On the morning of December 6, 1917, residents of Halifax, Nova Scotia began a day like any other. The city was busy. Halifax had been a wartime port since 1914, when Canada’s legal status as a British Dominion had brought the country into the Great War alongside Britain. As Canada’s largest Atlantic port, Halifax had become a hub of the Canadian war effort. Tens of thousands of troops passed through the city on their way to and from Europe, as did tons of supplies. A bustling harbor was nothing new.
That morning, the French steamship Mont-Blanc, inbound from the Atlantic carrying munitions for France, entered the Halifax Harbor Narrows. At the same time, the Norwegian ship Imo, carrying relief supplies for the people of occupied Belgium, steamed into the same constricted channel, hitting the Mont-Blanc’s bow and starting a fire onboard. On the Halifax side of the harbor, people stopped to watch as the damaged Mont-Blanc drifted toward Pier 6. The captain and crew of the ship knew better: they manned their lifeboats and rowed frantically toward the harbor’s opposite shore.
Twenty minutes after impact, the Mont-Blanc exploded, killing nearly 2000 people, injuring approximately 9000 more, and flattening the Richmond district of the city. Across the harbor in Dartmouth, a tsunami created by the blast destroyed the community of Mi’kmaq First Nation. To this day, the Halifax explosion remains the largest accidental blast in history, the equivalent of nearly three kilotons of TNT.
While there is no shortage of graphic, statistical information about the Halifax Explosion, I’m always drawn to the human stories. There’s Vincent Coleman, a railway dispatcher who stayed at his post to warn incoming trains away from the danger. His last telegraph before he died became one of the outside world’s first alerts about the explosion. There’s Frank Baker, a Royal Navy sailor whose diary, found almost one hundred years after the Imo and Mont-Blanc collided, offers the only known first-hand account written on the day of the blast. There are stories from people who regained consciousness nowhere near where they last remembered standing, unaware that a shock wave had sent them careening several miles through the air. There are oral histories told by surviving children, whose voices faded away as they did. (The last known survivor, five at the time of the explosion, died at the age of 107 in 2020.) As with every historical event, impact dulls when the generations that experienced them leave this earth.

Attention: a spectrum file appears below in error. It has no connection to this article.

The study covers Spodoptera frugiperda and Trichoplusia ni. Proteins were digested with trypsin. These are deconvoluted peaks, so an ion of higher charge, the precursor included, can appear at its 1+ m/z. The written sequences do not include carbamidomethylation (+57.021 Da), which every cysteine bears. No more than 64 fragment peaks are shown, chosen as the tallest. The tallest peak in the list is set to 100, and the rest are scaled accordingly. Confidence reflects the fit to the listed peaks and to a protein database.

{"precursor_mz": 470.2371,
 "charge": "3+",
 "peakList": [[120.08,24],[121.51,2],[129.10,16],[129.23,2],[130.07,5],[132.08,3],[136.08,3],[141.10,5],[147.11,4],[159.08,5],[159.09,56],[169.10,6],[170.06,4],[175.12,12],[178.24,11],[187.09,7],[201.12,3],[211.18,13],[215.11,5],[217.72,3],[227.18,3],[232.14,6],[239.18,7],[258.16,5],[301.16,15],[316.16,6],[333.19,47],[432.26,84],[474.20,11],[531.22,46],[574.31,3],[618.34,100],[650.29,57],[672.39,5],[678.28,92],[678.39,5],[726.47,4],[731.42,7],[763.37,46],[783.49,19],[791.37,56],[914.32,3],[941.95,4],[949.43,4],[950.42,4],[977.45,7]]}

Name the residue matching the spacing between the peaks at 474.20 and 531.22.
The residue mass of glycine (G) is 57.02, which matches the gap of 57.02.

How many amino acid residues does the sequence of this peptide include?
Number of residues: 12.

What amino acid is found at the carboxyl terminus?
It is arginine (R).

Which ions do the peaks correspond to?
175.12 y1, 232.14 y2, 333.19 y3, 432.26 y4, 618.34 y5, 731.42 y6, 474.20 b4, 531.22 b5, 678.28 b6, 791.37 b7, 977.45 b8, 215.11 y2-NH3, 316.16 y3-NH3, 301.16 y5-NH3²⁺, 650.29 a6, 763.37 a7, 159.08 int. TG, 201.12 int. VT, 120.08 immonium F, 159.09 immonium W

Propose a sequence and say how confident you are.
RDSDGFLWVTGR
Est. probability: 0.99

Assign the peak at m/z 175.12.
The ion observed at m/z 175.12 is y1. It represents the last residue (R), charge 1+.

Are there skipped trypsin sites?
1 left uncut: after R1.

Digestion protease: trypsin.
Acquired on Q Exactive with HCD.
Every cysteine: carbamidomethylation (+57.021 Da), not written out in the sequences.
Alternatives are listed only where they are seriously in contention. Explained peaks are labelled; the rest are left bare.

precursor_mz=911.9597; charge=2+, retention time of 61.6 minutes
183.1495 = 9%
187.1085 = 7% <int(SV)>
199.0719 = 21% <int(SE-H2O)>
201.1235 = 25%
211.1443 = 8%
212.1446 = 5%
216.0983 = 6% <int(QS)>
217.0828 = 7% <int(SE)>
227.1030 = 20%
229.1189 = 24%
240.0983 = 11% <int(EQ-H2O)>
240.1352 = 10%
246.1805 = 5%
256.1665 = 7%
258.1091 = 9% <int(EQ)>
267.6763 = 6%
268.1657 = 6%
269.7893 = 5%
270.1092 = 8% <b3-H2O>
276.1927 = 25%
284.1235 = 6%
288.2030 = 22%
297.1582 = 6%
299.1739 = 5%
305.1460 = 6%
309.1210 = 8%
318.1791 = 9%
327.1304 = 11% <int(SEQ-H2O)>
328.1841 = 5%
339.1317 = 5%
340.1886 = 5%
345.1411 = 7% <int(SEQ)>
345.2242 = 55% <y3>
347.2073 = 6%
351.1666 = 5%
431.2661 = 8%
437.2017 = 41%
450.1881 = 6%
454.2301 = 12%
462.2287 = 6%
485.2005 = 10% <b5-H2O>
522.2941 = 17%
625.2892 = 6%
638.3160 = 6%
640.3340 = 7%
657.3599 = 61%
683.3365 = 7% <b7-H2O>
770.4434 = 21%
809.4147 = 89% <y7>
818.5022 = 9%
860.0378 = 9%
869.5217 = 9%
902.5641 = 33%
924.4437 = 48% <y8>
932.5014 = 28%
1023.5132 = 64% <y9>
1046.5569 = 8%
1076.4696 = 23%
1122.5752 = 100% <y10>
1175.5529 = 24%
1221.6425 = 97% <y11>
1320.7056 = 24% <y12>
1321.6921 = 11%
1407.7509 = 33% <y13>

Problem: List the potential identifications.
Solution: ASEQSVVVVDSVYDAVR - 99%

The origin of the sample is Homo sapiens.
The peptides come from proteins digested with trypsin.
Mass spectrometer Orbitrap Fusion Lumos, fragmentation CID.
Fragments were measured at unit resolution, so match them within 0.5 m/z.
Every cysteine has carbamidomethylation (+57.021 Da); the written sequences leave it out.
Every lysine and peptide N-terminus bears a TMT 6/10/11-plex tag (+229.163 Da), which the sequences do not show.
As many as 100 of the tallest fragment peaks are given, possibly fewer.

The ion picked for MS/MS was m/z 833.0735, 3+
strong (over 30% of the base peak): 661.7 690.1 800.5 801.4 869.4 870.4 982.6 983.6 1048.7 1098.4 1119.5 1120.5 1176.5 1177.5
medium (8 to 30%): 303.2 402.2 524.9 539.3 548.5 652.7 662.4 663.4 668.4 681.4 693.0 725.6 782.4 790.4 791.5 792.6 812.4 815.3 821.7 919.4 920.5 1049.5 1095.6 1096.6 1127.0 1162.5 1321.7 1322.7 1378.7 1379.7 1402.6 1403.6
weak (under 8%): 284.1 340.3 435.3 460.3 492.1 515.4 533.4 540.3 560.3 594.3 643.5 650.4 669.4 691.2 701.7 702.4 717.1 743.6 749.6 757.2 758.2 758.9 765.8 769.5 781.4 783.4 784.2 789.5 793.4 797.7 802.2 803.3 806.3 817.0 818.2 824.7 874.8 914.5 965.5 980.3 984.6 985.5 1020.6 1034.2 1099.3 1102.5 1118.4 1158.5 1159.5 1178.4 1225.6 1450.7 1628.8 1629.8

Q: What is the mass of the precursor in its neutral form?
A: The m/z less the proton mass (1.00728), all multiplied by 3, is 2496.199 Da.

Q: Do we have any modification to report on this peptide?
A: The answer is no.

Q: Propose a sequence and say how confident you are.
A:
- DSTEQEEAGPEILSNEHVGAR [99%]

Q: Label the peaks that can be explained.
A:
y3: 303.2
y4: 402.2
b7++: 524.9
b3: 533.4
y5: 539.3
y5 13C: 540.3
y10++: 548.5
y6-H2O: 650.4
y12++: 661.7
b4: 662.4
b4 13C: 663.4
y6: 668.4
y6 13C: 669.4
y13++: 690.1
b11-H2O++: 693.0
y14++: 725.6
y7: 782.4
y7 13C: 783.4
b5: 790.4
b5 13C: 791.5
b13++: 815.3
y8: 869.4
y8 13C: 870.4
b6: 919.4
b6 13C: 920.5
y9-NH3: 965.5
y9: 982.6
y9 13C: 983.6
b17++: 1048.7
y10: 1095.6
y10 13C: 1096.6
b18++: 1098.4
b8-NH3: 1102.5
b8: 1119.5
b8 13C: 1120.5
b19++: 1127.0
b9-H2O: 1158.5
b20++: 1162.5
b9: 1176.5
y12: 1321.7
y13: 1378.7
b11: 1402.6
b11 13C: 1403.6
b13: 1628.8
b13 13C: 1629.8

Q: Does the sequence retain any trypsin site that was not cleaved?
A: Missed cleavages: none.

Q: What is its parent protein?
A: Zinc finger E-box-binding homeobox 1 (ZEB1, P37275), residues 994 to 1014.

I knew nothing about the Halifax Explosion until I visited the Maritime Museum of the Atlantic in Halifax. Of course, it’s impossible to know about every single disaster that has occurred throughout history. None of us possesses the brain or heart space. But I don’t need a list of catastrophes at my fingertips to recognize that tragedy happens to individuals, not to unnamed masses. Each victim of every devastation has a name, a gift, people who love them.
History is ongoing in nature: the present is always destined to become the past. We weave our legacy every day, never knowing when our turn will end. How we process current events and a constant barrage of information is entirely our choice. But I think we more truthfully honor the lives of those who have walked before us when we do our best to understand our world –both past and present–through a lens of compassion.